Next year, 2010, will be the decennial census of the United States. Every ten years, since 1790, the government has counted the population of this nation – as required by the Constitution. In order to do this successfully, the Census Bureau has already begun laying the groundwork for the count. Over the next few weeks you might see people walking around neighborhoods, going door-to-door, and working with little hand-held computers. These are Address Canvassers, and their job is to make sure every possible living space is identified – this includes houses, condos, apartments, group homes, campsites, etc. This way census forms can be sent out next year to everyone, and the Bureau will be able to follow up on any that are not returned.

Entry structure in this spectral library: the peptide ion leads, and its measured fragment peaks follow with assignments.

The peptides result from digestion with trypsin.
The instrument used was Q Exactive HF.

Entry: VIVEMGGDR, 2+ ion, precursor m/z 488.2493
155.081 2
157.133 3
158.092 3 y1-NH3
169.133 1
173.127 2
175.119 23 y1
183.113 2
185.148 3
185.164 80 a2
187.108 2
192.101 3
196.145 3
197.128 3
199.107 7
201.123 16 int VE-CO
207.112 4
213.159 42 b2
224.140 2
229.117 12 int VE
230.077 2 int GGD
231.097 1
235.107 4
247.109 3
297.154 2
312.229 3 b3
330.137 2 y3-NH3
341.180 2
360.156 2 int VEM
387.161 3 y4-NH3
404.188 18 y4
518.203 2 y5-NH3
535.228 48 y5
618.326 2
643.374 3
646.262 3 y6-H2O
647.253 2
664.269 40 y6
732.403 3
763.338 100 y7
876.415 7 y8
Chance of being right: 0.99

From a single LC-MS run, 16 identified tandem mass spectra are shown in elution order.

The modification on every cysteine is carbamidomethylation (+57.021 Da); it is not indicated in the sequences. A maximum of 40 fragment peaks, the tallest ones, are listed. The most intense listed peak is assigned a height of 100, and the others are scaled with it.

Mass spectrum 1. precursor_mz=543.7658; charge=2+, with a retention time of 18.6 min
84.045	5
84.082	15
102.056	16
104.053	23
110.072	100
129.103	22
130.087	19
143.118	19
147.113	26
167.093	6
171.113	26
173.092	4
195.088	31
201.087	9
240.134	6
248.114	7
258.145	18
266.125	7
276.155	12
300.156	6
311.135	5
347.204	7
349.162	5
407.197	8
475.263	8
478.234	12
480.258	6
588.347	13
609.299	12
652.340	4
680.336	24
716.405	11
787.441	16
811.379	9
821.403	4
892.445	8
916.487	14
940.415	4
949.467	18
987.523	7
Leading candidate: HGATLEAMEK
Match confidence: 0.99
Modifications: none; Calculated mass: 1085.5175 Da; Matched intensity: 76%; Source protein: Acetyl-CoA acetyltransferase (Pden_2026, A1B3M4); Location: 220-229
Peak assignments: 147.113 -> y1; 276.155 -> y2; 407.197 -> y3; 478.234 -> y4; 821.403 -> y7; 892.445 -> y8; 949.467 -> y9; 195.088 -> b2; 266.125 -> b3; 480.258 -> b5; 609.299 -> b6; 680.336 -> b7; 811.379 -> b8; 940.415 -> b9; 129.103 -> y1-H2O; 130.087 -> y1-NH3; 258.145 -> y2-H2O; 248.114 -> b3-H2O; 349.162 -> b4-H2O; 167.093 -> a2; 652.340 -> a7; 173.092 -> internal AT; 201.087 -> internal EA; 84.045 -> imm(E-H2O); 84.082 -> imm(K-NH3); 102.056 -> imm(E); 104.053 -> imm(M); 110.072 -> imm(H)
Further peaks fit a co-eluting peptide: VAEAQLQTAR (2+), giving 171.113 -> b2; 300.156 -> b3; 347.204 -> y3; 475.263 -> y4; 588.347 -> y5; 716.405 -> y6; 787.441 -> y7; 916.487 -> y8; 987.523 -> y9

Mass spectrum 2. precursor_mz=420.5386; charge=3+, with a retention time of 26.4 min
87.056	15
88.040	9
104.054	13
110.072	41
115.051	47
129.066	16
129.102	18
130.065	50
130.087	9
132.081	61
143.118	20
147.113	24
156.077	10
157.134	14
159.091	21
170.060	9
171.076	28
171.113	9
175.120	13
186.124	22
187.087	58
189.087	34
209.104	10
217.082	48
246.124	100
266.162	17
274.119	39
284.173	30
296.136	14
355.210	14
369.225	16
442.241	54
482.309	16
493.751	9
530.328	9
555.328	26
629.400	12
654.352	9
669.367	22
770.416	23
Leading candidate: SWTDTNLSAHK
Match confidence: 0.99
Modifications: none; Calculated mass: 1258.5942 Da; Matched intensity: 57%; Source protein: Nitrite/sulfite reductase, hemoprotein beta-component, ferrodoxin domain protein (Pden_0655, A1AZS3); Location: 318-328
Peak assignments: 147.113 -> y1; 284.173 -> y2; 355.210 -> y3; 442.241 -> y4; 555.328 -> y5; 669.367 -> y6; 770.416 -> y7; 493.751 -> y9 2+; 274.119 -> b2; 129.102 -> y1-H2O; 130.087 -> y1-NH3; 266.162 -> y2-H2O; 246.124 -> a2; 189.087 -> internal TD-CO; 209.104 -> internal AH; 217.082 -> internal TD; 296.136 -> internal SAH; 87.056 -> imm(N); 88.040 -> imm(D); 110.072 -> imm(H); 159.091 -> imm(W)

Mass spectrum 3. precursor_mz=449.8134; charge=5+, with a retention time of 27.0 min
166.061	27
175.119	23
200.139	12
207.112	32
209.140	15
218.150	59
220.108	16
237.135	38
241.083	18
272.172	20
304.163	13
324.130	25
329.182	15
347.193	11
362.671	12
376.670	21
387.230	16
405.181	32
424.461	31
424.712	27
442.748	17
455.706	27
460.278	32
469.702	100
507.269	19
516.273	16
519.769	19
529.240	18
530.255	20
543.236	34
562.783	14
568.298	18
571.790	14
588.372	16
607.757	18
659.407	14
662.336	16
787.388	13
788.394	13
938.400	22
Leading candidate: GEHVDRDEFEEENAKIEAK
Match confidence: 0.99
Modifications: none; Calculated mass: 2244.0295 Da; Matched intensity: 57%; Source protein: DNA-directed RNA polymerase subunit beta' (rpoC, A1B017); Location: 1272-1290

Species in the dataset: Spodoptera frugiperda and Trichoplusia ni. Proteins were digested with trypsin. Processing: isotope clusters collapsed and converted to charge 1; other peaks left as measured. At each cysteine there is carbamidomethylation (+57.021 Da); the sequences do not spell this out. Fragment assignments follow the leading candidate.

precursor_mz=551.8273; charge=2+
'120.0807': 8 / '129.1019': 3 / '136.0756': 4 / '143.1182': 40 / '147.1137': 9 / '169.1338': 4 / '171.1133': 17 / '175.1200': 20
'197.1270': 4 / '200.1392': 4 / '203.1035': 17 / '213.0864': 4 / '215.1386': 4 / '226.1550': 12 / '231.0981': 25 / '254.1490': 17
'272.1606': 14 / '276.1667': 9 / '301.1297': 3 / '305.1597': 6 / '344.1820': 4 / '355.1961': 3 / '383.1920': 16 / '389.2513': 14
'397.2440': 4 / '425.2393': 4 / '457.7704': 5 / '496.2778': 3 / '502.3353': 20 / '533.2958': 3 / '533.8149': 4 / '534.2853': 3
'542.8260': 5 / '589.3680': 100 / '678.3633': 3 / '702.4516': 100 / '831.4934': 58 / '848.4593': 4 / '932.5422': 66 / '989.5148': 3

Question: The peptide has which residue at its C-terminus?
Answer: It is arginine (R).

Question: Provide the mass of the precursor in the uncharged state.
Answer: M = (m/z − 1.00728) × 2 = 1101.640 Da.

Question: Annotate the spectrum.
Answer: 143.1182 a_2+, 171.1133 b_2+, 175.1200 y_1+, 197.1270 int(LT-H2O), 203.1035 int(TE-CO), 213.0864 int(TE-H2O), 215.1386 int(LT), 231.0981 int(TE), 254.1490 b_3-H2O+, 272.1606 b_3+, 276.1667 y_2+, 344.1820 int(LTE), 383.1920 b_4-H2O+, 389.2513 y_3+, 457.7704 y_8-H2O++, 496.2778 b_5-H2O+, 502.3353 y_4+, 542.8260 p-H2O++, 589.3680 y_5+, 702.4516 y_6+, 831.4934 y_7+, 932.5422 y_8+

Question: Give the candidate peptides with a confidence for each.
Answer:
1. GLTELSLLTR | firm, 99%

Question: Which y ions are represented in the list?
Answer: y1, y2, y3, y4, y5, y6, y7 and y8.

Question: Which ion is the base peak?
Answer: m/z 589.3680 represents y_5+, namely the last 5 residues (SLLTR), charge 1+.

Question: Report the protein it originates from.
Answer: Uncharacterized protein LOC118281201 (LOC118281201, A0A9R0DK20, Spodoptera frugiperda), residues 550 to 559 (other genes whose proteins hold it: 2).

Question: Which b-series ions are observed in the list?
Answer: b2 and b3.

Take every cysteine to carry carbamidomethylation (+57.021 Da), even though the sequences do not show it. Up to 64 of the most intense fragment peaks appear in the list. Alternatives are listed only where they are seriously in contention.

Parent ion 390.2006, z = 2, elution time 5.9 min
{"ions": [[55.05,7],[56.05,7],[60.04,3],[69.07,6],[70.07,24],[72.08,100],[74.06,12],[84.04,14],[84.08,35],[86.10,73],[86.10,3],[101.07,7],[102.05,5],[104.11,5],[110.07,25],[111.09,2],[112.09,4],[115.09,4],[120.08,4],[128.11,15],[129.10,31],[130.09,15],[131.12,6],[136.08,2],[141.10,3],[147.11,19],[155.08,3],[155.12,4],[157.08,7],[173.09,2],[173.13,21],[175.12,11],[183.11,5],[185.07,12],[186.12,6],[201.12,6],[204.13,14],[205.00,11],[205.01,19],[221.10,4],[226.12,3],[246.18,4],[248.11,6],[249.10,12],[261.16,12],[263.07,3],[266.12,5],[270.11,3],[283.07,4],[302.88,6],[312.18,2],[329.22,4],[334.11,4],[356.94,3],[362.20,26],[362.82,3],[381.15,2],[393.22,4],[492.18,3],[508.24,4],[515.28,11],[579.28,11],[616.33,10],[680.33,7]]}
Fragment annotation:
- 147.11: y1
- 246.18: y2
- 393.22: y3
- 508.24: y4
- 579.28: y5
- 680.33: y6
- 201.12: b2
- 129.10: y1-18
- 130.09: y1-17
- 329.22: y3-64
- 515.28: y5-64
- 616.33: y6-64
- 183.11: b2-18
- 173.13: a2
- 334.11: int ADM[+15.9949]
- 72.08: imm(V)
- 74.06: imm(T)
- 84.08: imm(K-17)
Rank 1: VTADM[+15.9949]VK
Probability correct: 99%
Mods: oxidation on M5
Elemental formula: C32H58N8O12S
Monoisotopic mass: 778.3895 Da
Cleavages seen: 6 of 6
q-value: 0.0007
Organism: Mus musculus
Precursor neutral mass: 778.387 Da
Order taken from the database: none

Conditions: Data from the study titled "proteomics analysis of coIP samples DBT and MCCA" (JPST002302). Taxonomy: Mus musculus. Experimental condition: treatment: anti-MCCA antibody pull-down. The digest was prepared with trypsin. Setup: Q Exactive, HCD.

Why is the Census so important? First, it is the way the federal government decides how many representatives each state gets; in addition, state and local governments use the data to draw various representative boundaries. Many other organizations use the data as well to do their jobs. Also, the Constitution, in Article 1, Section 2, states “[An] Enumeration shall be made within three Years after the first Meeting of the Congress of the United States, and within every subsequent Term of ten Years, in such Manner as they shall by Law direct.” Participation in the Census is required, but all personal information collected is kept in strict confidentiality for 72 years. Only generic data is released before that time, and then only to organizations and departments that show they have a valid reason for using it.
So when you see these Address Canvassers, or when they knock on your door (which they are required to do), please be polite, answer the few questions they might have, and know that they have been well trained to do their jobs quickly and efficiently.